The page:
In my last post I spoke about my Transformation Theory, and how I believe that the shape of words may be influenced by their surroundings. I speculated that, in light of First–Last Combinations, certain characters may be used to break up unwanted combinations. My example was that, in a phrase such as [dar kedy], [d k] are both ‘strong’ characters and a ‘weak’ character is inserted between them. One such character could be [o], which indeed comes at the beginning of many words.
In this post I would like to look further into this suggestion. We already know that certain word–end characters prefer to match up with certain word–start characters, but these statistics are very general. Though we can say that [r o] is more common than [r t], we can’t be sure that these two facts are related by a transformation. It could simply be that the phrase [or oraiin] is really common and [or tchedy] isn’t. We need to compare them to [or raiin] and [or otchedy] to get a better insight.
I took six pairs of words, one beginning with a strong character (in this case two [t], two [k], one [r], and one [l]) and the same word with an [o] added to the beginning. (I must be clear that by ‘same word’ I simply mean the same string of characters and I make no claim as to actual relatedness here.) So, for example, one pair was [tchey] and [otchey].
I then went through the manuscript and recorded the word which come before each instance of such words, dismissing those which had no word before them and those at the beginning of a line (we know that word statistics are different here). I noted the last character of the word which came before, and counted it as strong if it was [n, r, s], and also counted [d] as strong for the following words beginning [k, t].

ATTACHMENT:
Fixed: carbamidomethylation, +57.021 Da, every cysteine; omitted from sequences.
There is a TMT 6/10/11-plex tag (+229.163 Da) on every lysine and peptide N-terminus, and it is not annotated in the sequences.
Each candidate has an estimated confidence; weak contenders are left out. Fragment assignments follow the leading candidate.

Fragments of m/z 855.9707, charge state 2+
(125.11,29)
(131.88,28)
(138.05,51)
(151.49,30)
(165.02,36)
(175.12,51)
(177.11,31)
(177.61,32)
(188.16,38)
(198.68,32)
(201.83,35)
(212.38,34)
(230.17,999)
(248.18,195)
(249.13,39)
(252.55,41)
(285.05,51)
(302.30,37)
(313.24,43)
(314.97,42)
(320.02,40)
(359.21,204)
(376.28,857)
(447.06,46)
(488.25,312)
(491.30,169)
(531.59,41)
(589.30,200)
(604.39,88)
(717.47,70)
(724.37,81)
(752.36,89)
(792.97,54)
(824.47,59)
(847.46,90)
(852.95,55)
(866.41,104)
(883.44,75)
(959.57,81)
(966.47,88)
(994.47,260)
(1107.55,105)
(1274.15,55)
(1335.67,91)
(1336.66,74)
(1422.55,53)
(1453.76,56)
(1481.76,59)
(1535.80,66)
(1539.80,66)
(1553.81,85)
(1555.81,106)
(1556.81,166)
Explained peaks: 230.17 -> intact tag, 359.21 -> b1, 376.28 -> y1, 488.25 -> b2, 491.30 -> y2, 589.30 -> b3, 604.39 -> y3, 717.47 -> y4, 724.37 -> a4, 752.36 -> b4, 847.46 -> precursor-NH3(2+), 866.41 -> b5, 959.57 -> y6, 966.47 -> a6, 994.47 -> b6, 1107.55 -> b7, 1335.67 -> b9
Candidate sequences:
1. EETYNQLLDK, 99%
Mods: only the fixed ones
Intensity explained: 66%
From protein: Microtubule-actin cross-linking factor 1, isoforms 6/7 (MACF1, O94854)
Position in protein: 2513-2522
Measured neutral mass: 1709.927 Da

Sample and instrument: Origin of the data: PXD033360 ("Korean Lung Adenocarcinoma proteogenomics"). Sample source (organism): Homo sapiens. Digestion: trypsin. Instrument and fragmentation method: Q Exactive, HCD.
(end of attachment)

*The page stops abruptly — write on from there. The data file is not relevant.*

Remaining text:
So, for instance, [ar, otain, cheos] would always be strong, and [otey, sho, qokal] always weak. A word such as [qoked] would be strong for the [t, k] word pairs, but weak for the [l, r] pairs.
Here are the results:
|Word||Total||Strong No||Strong %age|
The strong percentages for words not beginning [o] range from 4% to 24%, for the words beginning [o] from 33% to 67%. These are quite wide spreads, but the two ranges do not overlap. Also, in each pair the word with [o] has at least double the strong percentage of the one without [o] at the start.
Some of the words occur only a few times, which may make the statistics unreliable in places. But this is a necessary problem as the total number of any word is uncontrollable. Despite this, the pattern is consistent. Of course, running such statistics for more word pairs would provide greater evidence.
I hope that it is, however, enough for us to consider the hypothesis that in some instances a word–start [o] is used to break up a strong–strong sequence. Many instances of words beginning [o] obviously don’t do this but that needn’t worry us. A word such as [okedy] can be a word in its own right as well as a version of [kedy].
Of course, this ask the question as to which of the two versions is original. There are two pieces of evidence, but which contradict one another. The first is that words beginning [o] are more common as labels than in the text, and it is in labels we ought find the lowest level of influence from surrounding words (obviously). The other evidence is that the first character of Voynich words contains less information than in a natural language, suggesting that it is less integral to the word.
No doubt the ideas of this post will be controversial, so thoughts are very welcome.